The burden of looking after more and more aged people is not just expensive for society, it makes life harder for young, working people who have to pay the necessary taxes. It is simplistic to say that "you can't put a price on a life"; our society puts a price on life all the time – for example when deciding how much to spend of making a road more safe or how much to spend on health care – it is right to do so; to not do so would cripple society with unsustainable taxes and costs.

So long as elderly people can look after themselves they do not place a great burden on society, but once they have to be looked after by others and/or they develop serious health problems, costs go up steeply. They should have the right to decide for themselves whether they want to continue living – whether their quality of life justifies continuing – and whether they want to be a burden to others. Certainly they should not be pressured into ending their lives, but the decision should be available to them. They should not feel bound by custom to wait until they 'die a natural death'.

A person who has been responsible for his or her own welfare and is accustomed to contributing to society suffers a loss of dignity when he becomes dependent on others and can no longer usefully contribute. He should not be forced to accept this loss of dignity and self respect.

At the time of writing this I was seventy years old. At the time I was fortunate enough to be reasonably fit and well. I could still contribute to society.

Once I am no longer able to contribute I would prefer to not be a burden to others; I want the option to be able to end my life when it suits me. Certainly I have no desire to suffer the indignity of going into a nursing home and relying on others for my basic needs. I have been happily married for about forty years, and should my wife die before me, I'm not at all sure that I would want to continue with life. I fully intend to end my life when it suits me, whether or not doing so is legal or socially acceptable at the time.

Not only is there nothing ethically wrong with a person wanting to not burden others; it is commendable, it is simply altruism.

The world is grossly over-populated. Why force a person to live against their will when, again, they would be behaving in an altruistic way to end their life? To keep people alive when they would prefer to die is not only immoral, it is also cruel and absurd.

I am not advocating encouraging people to end their lives, but they should be given the option of doing so if they want to and there should be no stigma attached to ending your life when it suits you.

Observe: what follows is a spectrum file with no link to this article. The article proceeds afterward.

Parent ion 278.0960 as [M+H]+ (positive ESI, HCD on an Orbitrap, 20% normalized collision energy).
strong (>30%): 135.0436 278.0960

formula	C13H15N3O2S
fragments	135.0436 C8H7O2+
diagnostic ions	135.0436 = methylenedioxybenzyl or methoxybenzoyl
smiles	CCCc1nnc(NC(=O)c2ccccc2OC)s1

Update, July 2019

I am now in pain fairly often, probably at least partly due to a serious car accident in November 2017. It seems to me that the time to end my life may not be far off.
 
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Related pages

External pages

Death by design: "We can chose how we live – why not how we leave? A free society should allow dying to be more deliberate and imaginative"; an article on Aeon by Daniel Callcut

ABC News, Sydney, 2017/12/03, by Elizabeth Jackson; "Euthanasia: It's not just about unbearable pain, it's about self determination, expert says". Professor Kathy Eagar, executive director of the Australian Palliative Care Outcomes Collaboration and director of the Australian Health Services Research Institute at the University of Wollongong said "People elect euthanasia for a lot of reasons, but the most important is that they don't want to lose their independence and autonomy". "You're finding life less enjoyable, you're finding you can no longer do the things you loved to do, you believe you're starting to lose your dignity – that's the major reasons people are electing euthanasia internationally."

Why Australia hesitates to legalise euthanasia; The Conversation

The right to die with dignity – euthanasia; Appendix 1 of Human Rights by David Swanton

Old people suiciding

Too many Australians living in nursing homes take their own lives; 2018/03/06; Briony Murphy, Joseph Ibrahim.
This article discussed the results of the study below.

Completed suicide among nursing home residents: a systematic review; 2015/05/25; Briony J. Murphy, Lyndal Bugeja, Jennifer Pilgrim, Joseph E. Ibrahim.
More than 3/4 of the suicides were from either hanging or falling from a height. Assisted dying would be much more humane. Perhaps, rather than simply trying to stop these suicides, society should be looking into whether many of these people clearly and consciously have made a decision to die and whether society should provide a humane death alternative?

On this site

The most undemocratic and unethical act passed by Australia's Parliament, the Euthanasia Laws Act of 1997, otherwise known as the Andrews Bill, that overruled an act passed by the Northern Territory's government legalising assisted suicide.

Some thoughts on death

Ethics

Suicide as a rational decision

Ramblings on religion, superstition and pseudoscience